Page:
There would appear to be a growing consensus, at least among members of the legal community, that President Bushâ€™s use of signing statementsâ€”written pronouncements that accompany the signing (or vetoing) of a lawâ€”to assert broad executive authority and circumvent portions of the law with which he does not agree are deeply troubling, if not unconstitutional. In todayâ€™s Washington Post, Michael Abramowitz reports on the findings of an American Bar Association task force that was recently convened to study the matter:
A panel of legal scholars and lawyers assembled by the American Bar Association is sharply criticizing the use of â€œsigning statementsâ€? by President Bush that assert his right to ignore or not enforce laws passed by Congress.
In a report to be issued today, the ABA task force said that Bush has lodged more challenges to provisions of laws than all previous presidents combined.
The panel members described the development as a serious threat to the Constitutionâ€™s system of checks and balances, and they urged Congress to pass legislation permitting court review of such statements.
â€œThe president is indicating that he will not enforce either part or the entirety of congressional bills,â€? said ABA president Michael S. Greco, a Massachusetts attorney. â€œWe will be close to a constitutional crisis if this issue, the presidentâ€™s use of signing statements, is left unchecked.â€? [full text]
One week ago, writing in The American Conservative, James Bovard also expressed concern about Bushâ€™s excessive and overreaching use of signing statements:
For generations, Republican politicians have spoken reverently of the rule of law. But since 2001, this hoary doctrine has been redefined to mean little more than the enforcement of the secret thoughts of the commander in chief.
George W. Bush has added more than 750 â€œsigning statementsâ€? to new laws since he took office. Earlier presidents occasionally appended such comments to new statutes, but Bush is the first to use signing statements routinely to nullify key provisions of new laws. He perennially announces that he will not be bound by limits on his power and that he will scorn obligations to disclose how federal power is being used.
While Bush supporters speak glowingly of originalist interpretations of the Constitution, Bushâ€™s signing statements have far more in common with George III than with George Washington. The Constitution specifies that Congress shall â€œmake all lawsâ€? and that presidents must â€œtake care that the laws be faithfully executed.â€? But Bushâ€”his ego swollen by swarms of groveling intellectualsâ€”has embraced theories that convince him that the president alone may decree what shall be the law. [full text]
A week previously, Norman J. Ornstein, a scholar with the American Enterprise Institute, offered his own words of caution:
Presidents have used signing statements since early in the republic. But the character, intent and volume have changed since George W. Bush became president.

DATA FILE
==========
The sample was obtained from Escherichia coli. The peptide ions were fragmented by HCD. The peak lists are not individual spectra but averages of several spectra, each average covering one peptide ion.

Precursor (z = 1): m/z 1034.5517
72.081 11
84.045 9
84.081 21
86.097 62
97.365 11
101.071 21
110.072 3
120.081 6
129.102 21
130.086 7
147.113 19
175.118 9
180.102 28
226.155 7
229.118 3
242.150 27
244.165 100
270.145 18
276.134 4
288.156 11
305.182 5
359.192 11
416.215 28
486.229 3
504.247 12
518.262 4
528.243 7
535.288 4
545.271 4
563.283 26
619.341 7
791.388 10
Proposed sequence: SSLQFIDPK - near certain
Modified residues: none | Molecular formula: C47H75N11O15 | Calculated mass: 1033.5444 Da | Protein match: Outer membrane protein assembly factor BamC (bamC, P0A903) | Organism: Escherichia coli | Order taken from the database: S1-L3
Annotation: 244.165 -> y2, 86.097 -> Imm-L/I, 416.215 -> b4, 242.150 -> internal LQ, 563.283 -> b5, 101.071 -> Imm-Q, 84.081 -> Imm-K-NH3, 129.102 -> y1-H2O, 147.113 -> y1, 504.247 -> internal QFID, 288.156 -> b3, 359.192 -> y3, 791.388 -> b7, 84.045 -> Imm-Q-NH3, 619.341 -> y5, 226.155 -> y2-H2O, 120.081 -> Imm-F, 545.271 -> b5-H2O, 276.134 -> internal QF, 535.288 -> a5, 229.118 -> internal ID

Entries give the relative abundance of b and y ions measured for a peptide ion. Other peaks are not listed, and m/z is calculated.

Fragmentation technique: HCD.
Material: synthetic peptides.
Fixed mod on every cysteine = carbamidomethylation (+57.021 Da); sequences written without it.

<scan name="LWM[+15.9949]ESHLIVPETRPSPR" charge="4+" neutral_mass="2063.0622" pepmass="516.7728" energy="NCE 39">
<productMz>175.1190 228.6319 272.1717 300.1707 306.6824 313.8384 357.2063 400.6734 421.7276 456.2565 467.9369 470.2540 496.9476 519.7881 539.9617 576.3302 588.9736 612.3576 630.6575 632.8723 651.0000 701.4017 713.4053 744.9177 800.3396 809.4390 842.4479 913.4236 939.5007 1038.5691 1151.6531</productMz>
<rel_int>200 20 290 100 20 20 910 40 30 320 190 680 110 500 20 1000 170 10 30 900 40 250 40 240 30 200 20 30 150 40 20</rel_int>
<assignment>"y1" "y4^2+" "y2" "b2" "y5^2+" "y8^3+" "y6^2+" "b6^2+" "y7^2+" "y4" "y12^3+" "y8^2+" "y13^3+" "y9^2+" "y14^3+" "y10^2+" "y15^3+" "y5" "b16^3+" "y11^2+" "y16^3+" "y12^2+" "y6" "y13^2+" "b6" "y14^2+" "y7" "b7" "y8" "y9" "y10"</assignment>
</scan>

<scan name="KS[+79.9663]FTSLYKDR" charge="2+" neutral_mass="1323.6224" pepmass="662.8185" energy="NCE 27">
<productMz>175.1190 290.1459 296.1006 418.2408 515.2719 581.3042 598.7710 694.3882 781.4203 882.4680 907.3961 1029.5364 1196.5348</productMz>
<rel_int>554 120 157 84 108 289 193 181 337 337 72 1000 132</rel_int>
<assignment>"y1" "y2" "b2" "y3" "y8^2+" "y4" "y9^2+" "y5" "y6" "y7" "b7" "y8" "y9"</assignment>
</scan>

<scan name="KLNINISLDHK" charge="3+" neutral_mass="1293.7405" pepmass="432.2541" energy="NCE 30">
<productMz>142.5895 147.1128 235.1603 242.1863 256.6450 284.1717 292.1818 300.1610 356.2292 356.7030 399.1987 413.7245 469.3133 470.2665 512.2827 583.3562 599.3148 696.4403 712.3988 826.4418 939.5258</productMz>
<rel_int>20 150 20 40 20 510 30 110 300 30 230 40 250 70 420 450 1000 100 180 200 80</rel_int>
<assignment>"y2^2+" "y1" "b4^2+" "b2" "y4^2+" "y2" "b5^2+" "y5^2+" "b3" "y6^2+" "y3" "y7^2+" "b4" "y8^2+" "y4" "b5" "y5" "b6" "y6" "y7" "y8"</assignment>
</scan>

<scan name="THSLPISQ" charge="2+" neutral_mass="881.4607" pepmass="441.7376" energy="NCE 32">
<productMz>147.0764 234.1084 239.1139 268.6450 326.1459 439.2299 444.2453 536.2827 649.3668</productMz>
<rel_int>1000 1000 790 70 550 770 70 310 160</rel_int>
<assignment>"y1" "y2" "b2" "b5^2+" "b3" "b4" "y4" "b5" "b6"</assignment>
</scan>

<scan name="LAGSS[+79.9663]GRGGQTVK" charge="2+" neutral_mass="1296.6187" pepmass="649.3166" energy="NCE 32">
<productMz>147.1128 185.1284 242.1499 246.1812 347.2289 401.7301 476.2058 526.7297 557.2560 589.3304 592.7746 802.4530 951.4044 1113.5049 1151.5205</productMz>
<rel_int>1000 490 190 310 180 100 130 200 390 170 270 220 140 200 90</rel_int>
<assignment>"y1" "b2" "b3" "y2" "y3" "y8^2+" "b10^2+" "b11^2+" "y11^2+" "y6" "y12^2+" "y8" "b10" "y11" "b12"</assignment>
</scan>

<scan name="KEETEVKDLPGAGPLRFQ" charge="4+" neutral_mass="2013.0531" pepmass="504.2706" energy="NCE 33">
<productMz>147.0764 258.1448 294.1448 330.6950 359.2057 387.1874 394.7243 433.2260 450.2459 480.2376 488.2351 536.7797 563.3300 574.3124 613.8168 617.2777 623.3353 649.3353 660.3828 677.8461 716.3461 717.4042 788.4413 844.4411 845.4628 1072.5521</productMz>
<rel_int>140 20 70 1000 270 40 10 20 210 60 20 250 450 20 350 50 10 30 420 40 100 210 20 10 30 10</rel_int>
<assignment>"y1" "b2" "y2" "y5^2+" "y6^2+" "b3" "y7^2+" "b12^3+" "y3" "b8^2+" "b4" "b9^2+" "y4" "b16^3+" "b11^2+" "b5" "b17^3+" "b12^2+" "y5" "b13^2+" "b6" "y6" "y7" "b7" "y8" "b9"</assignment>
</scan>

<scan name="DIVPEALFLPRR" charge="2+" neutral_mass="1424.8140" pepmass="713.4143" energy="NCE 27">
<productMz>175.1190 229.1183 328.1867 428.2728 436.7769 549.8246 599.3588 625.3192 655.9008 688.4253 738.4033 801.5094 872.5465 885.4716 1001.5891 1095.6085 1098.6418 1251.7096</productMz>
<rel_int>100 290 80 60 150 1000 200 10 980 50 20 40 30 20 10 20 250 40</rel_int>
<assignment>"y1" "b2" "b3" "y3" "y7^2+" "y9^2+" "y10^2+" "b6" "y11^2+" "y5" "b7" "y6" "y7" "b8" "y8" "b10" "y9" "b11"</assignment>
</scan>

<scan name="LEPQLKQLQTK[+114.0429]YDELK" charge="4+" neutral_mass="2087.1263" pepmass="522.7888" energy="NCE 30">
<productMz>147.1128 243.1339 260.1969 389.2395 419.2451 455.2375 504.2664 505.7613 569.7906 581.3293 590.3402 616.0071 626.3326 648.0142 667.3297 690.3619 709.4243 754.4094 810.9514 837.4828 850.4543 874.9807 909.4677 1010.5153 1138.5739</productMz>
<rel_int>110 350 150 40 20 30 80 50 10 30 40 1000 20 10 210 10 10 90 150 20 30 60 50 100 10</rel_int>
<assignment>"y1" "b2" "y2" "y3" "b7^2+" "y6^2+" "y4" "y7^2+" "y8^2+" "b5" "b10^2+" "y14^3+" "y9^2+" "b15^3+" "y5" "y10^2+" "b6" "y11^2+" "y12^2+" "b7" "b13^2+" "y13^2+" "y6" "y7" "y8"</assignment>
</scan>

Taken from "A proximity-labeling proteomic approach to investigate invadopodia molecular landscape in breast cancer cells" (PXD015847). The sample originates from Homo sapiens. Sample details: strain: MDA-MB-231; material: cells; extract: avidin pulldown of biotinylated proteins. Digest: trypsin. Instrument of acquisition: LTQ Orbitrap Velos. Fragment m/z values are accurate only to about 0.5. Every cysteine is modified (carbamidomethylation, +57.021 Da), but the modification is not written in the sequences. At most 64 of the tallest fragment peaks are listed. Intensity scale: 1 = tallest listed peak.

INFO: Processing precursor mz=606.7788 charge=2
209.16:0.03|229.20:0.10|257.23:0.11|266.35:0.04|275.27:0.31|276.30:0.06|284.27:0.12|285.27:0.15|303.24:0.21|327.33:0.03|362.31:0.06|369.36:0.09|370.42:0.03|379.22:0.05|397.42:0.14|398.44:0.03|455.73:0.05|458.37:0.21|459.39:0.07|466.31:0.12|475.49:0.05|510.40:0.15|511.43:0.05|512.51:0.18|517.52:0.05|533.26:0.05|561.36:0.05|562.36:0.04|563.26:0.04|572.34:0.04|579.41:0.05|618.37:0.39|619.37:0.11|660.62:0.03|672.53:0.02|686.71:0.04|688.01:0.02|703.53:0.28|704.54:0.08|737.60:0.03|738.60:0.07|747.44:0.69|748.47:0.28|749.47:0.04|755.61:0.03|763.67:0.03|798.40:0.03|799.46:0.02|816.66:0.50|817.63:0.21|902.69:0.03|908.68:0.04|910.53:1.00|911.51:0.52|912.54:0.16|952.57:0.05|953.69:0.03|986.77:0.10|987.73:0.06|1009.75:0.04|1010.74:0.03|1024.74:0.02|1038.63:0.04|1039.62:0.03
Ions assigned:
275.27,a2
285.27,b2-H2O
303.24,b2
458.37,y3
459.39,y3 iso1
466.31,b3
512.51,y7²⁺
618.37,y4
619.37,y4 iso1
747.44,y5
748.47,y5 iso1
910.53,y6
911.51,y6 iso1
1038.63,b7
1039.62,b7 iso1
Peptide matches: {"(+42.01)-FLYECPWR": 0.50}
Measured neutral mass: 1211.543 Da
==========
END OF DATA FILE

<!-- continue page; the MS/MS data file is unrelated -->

Since 2001, President Bush has objected on constitutional grounds to more than 500 provisions in more than 100 pieces of legislation–a number approaching the 575 constitutional statements issued by all of his predecessors combined.
These bills cover not only the so-called war on terror but also affirmative action programs, requirements of statistical compilations by executive agencies, and establishing basic qualifications for executive appointees.
The president has not simply objected to an overall law–he has said flatly that he will not enforce, or will use his own interpretation, for specific provisions of the laws….
This use of presidential signing statements seems to us clearly to violate the Constitution. Article I of our founding document gives Congress, not the president, the power to make the laws. Article II requires the president to take care that the laws be faithfully executed. The Constitution also gives the president the authority to veto laws that he finds objectionable. And if he does, the Constitution states that Congress may either “override” the veto, in which case it becomes law, or it may sustain it, and the bill will fail.
By signing a particular bill into law and then issuing a signing statement that declares that he will not give effect to it, or to a provision of it, the president effectively circumvents these constitutional requirements, as well as displaces the courts as the final expositor of the Constitution.
The broad use of signing statements is not an aberration for the Bush administration. Indeed, this White House has advocated and pursued the most executive-centered conception of American constitutional democracy in contemporary history. Its reading of the inherent powers of the presidency, especially on matters of national security, has gone largely unchallenged by a supine Congress and a deferential judiciary. [full text]
I cannot help but wonder if this nation is in the midst of a largely ignored constitutional crisis. We take our freedoms for granted at our own peril.